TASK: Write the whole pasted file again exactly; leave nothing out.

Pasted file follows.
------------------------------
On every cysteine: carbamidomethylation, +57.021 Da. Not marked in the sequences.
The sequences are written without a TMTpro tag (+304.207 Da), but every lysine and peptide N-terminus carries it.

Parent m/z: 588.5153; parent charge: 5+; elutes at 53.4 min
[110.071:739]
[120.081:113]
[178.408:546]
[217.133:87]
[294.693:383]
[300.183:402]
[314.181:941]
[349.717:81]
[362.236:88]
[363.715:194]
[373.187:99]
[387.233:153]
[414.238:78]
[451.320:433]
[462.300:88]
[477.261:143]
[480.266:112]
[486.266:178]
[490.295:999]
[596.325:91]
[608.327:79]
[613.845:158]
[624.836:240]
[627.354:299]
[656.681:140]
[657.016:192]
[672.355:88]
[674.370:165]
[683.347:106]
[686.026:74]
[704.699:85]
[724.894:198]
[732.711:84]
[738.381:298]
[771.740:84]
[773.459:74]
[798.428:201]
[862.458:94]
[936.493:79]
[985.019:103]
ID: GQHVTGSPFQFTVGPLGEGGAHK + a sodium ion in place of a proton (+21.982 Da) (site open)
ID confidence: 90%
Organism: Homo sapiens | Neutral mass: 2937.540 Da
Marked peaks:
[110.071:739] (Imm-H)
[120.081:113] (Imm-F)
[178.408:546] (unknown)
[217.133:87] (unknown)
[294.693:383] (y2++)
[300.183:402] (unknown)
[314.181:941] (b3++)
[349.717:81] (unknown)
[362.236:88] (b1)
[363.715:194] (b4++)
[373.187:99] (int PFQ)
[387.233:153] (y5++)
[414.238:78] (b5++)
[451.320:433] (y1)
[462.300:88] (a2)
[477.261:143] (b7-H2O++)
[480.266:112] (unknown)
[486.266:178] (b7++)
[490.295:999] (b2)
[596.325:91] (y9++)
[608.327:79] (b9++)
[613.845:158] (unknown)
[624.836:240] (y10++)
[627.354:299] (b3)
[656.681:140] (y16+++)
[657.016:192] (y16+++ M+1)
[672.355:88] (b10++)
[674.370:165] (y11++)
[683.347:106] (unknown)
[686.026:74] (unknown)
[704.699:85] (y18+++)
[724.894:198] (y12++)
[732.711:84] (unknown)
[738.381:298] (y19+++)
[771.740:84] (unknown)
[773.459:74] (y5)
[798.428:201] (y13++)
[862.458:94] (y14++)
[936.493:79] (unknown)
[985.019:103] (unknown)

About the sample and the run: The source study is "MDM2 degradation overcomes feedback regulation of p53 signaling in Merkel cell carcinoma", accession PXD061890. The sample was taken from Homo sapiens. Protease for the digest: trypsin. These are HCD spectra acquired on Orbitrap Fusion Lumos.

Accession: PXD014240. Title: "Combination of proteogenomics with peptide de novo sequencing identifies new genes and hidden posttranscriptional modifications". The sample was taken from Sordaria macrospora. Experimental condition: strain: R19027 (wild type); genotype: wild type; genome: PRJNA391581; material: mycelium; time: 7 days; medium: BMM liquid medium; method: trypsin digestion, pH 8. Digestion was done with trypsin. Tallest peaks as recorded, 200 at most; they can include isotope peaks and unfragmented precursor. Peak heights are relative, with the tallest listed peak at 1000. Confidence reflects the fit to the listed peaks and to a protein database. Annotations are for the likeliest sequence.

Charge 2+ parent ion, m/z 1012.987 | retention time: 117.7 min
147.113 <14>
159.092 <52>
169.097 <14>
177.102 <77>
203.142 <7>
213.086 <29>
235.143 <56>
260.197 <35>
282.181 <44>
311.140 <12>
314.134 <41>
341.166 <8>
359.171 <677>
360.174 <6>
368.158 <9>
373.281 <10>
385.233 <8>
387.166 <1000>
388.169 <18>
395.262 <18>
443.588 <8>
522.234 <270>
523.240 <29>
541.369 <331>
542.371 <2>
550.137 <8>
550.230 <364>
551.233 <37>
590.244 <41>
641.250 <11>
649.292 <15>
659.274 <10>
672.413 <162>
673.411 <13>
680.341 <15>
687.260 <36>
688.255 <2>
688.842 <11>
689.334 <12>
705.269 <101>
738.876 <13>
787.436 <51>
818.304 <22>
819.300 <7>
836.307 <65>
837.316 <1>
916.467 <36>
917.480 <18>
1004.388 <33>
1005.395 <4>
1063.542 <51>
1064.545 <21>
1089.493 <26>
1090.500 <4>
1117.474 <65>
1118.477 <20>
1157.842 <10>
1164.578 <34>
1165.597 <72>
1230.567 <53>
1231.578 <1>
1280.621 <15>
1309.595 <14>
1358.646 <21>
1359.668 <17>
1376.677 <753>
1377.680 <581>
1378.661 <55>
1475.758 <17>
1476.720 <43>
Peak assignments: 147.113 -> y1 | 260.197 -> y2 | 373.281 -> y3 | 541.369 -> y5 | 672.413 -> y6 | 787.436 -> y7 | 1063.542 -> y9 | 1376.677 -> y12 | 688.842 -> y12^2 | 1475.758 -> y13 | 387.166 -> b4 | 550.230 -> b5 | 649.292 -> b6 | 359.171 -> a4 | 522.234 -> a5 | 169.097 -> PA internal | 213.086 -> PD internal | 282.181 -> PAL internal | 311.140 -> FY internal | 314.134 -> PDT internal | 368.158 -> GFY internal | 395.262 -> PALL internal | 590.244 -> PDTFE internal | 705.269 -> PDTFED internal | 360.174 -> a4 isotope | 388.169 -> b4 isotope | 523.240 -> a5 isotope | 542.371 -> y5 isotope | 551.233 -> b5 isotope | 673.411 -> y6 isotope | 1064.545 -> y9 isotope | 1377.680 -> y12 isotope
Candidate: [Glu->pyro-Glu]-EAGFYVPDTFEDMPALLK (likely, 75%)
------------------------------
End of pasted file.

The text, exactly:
On every cysteine: carbamidomethylation, +57.021 Da. Not marked in the sequences.
The sequences are written without a TMTpro tag (+304.207 Da), but every lysine and peptide N-terminus carries it.

Parent m/z: 588.5153; parent charge: 5+; elutes at 53.4 min
[110.071:739]
[120.081:113]
[178.408:546]
[217.133:87]
[294.693:383]
[300.183:402]
[314.181:941]
[349.717:81]
[362.236:88]
[363.715:194]
[373.187:99]
[387.233:153]
[414.238:78]
[451.320:433]
[462.300:88]
[477.261:143]
[480.266:112]
[486.266:178]
[490.295:999]
[596.325:91]
[608.327:79]
[613.845:158]
[624.836:240]
[627.354:299]
[656.681:140]
[657.016:192]
[672.355:88]
[674.370:165]
[683.347:106]
[686.026:74]
[704.699:85]
[724.894:198]
[732.711:84]
[738.381:298]
[771.740:84]
[773.459:74]
[798.428:201]
[862.458:94]
[936.493:79]
[985.019:103]
ID: GQHVTGSPFQFTVGPLGEGGAHK + a sodium ion in place of a proton (+21.982 Da) (site open)
ID confidence: 90%
Organism: Homo sapiens | Neutral mass: 2937.540 Da
Marked peaks:
[110.071:739] (Imm-H)
[120.081:113] (Imm-F)
[178.408:546] (unknown)
[217.133:87] (unknown)
[294.693:383] (y2++)
[300.183:402] (unknown)
[314.181:941] (b3++)
[349.717:81] (unknown)
[362.236:88] (b1)
[363.715:194] (b4++)
[373.187:99] (int PFQ)
[387.233:153] (y5++)
[414.238:78] (b5++)
[451.320:433] (y1)
[462.300:88] (a2)
[477.261:143] (b7-H2O++)
[480.266:112] (unknown)
[486.266:178] (b7++)
[490.295:999] (b2)
[596.325:91] (y9++)
[608.327:79] (b9++)
[613.845:158] (unknown)
[624.836:240] (y10++)
[627.354:299] (b3)
[656.681:140] (y16+++)
[657.016:192] (y16+++ M+1)
[672.355:88] (b10++)
[674.370:165] (y11++)
[683.347:106] (unknown)
[686.026:74] (unknown)
[704.699:85] (y18+++)
[724.894:198] (y12++)
[732.711:84] (unknown)
[738.381:298] (y19+++)
[771.740:84] (unknown)
[773.459:74] (y5)
[798.428:201] (y13++)
[862.458:94] (y14++)
[936.493:79] (unknown)
[985.019:103] (unknown)

About the sample and the run: The source study is "MDM2 degradation overcomes feedback regulation of p53 signaling in Merkel cell carcinoma", accession PXD061890. The sample was taken from Homo sapiens. Protease for the digest: trypsin. These are HCD spectra acquired on Orbitrap Fusion Lumos.

Accession: PXD014240. Title: "Combination of proteogenomics with peptide de novo sequencing identifies new genes and hidden posttranscriptional modifications". The sample was taken from Sordaria macrospora. Experimental condition: strain: R19027 (wild type); genotype: wild type; genome: PRJNA391581; material: mycelium; time: 7 days; medium: BMM liquid medium; method: trypsin digestion, pH 8. Digestion was done with trypsin. Tallest peaks as recorded, 200 at most; they can include isotope peaks and unfragmented precursor. Peak heights are relative, with the tallest listed peak at 1000. Confidence reflects the fit to the listed peaks and to a protein database. Annotations are for the likeliest sequence.

Charge 2+ parent ion, m/z 1012.987 | retention time: 117.7 min
147.113 <14>
159.092 <52>
169.097 <14>
177.102 <77>
203.142 <7>
213.086 <29>
235.143 <56>
260.197 <35>
282.181 <44>
311.140 <12>
314.134 <41>
341.166 <8>
359.171 <677>
360.174 <6>
368.158 <9>
373.281 <10>
385.233 <8>
387.166 <1000>
388.169 <18>
395.262 <18>
443.588 <8>
522.234 <270>
523.240 <29>
541.369 <331>
542.371 <2>
550.137 <8>
550.230 <364>
551.233 <37>
590.244 <41>
641.250 <11>
649.292 <15>
659.274 <10>
672.413 <162>
673.411 <13>
680.341 <15>
687.260 <36>
688.255 <2>
688.842 <11>
689.334 <12>
705.269 <101>
738.876 <13>
787.436 <51>
818.304 <22>
819.300 <7>
836.307 <65>
837.316 <1>
916.467 <36>
917.480 <18>
1004.388 <33>
1005.395 <4>
1063.542 <51>
1064.545 <21>
1089.493 <26>
1090.500 <4>
1117.474 <65>
1118.477 <20>
1157.842 <10>
1164.578 <34>
1165.597 <72>
1230.567 <53>
1231.578 <1>
1280.621 <15>
1309.595 <14>
1358.646 <21>
1359.668 <17>
1376.677 <753>
1377.680 <581>
1378.661 <55>
1475.758 <17>
1476.720 <43>
Peak assignments: 147.113 -> y1 | 260.197 -> y2 | 373.281 -> y3 | 541.369 -> y5 | 672.413 -> y6 | 787.436 -> y7 | 1063.542 -> y9 | 1376.677 -> y12 | 688.842 -> y12^2 | 1475.758 -> y13 | 387.166 -> b4 | 550.230 -> b5 | 649.292 -> b6 | 359.171 -> a4 | 522.234 -> a5 | 169.097 -> PA internal | 213.086 -> PD internal | 282.181 -> PAL internal | 311.140 -> FY internal | 314.134 -> PDT internal | 368.158 -> GFY internal | 395.262 -> PALL internal | 590.244 -> PDTFE internal | 705.269 -> PDTFED internal | 360.174 -> a4 isotope | 388.169 -> b4 isotope | 523.240 -> a5 isotope | 542.371 -> y5 isotope | 551.233 -> b5 isotope | 673.411 -> y6 isotope | 1064.545 -> y9 isotope | 1377.680 -> y12 isotope
Candidate: [Glu->pyro-Glu]-EAGFYVPDTFEDMPALLK (likely, 75%)